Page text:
Vindication … But Hollow


So a year has passed since I wrote this piece, and close to 4 years since my original article. And now we can add the massive VA scandal to the list – a scandal that apparently has cost the lives of the very people the VA is chartered to service.
It should be clear to everyone who is willing to look that the corruption is widespread and very deep. The corruption of Barack Obama is well documented, but likely will go unpunished except for the victims of his corruption – that being you and me.
The corruption of Civil Service is sickening and apparent, even to a “sea going corporal.” I will revise the housecleaning number in my post from 15%-20& upwards to 25%-30% with upwards of 75% of the firings coming from the highest ranks of Civil Service both in the Departments headquarters as well as at the local level. And let these firings be a clear warning to the younger, and hopefully less corrupted, to chart a new course that aligns with their title “Civil Servant” – a servant of the people, and not a thief.

A Yearning for Publius

Like (hopefully) most Americans I have been following the unfolding scandals enveloping our Federal Government. And (hopefully) unlike most Americans I follow these scandals with a bit of personal interest based on direct exposure to several cases of what I would have to label “Waste, Fraud & Abuse.” I have written about these earlier in “Me and the Solyndra Flare-out.” 

In summary, the Navy Civil Service (not the contractors) was deliberately abusing their power and authority, and wasting funds by creating very costly and unnecessary new systems in order to protect a segment of work that was threatened by a replacement acquisition.

I resisted this internally with memos, whitepapers and alternative proposals …  meetings, and at one point made my case to the Civil Servant boss at NavAir in Washington DC who was in charge of all of our projects. All to no avail until the “pork” project…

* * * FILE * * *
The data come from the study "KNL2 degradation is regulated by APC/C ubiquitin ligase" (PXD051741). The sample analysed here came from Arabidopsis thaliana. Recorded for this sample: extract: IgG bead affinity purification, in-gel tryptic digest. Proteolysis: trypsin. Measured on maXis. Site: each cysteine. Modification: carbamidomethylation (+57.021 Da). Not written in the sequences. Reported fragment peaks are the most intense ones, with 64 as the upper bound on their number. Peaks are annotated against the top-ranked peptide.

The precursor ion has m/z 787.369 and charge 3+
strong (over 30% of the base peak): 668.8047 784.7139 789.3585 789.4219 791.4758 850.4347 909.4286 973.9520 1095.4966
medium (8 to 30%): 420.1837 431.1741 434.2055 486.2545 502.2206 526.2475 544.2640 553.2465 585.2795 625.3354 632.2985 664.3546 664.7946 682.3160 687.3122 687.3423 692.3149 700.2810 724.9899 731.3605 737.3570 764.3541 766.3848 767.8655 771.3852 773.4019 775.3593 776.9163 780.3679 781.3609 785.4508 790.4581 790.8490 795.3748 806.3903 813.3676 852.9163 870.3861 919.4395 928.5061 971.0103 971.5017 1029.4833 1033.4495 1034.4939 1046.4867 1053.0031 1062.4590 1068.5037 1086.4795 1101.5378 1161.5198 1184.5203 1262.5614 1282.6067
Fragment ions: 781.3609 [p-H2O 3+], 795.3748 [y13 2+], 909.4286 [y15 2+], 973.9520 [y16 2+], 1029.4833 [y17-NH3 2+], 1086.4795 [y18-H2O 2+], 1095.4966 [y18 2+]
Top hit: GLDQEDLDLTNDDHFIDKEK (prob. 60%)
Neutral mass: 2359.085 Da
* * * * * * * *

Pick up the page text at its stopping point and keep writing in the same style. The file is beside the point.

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One response to “Vindication … But Hollow

  1. Don,

    My career was in DOD as a federal civil servant. I started as a lowly electrician apprentice and rose to be a GM-14 Maintenance Department Head with over 1200 employees in my department servicing every naval base, hospital, and station in the greater San Diego area. Where I found waste I tried to eliminate it but found it wasn’t easy. I was countered not just by the HRO but also by the U.S. Navy Captain that commanded the Center. It is not easy to fire or discipline civil service employees. And, yes, I agree with your suggestion to get rid of civil service unions. Although the union cannot strike they can, and do, create slow-down’s and hinder change. I had several temporary employees that were used to “doing a days work for a days pay” on the outside that couldn’t work at the slow pace that full-time employees demanded. They were chastised for “making others look bad”. I eventually was “reassigned” to another department when that Captain displaced me with a fellow drinking buddy. I retired several years later when I found I could no longer stand the “politics” within the command.

    Keep up the good work.

    Ron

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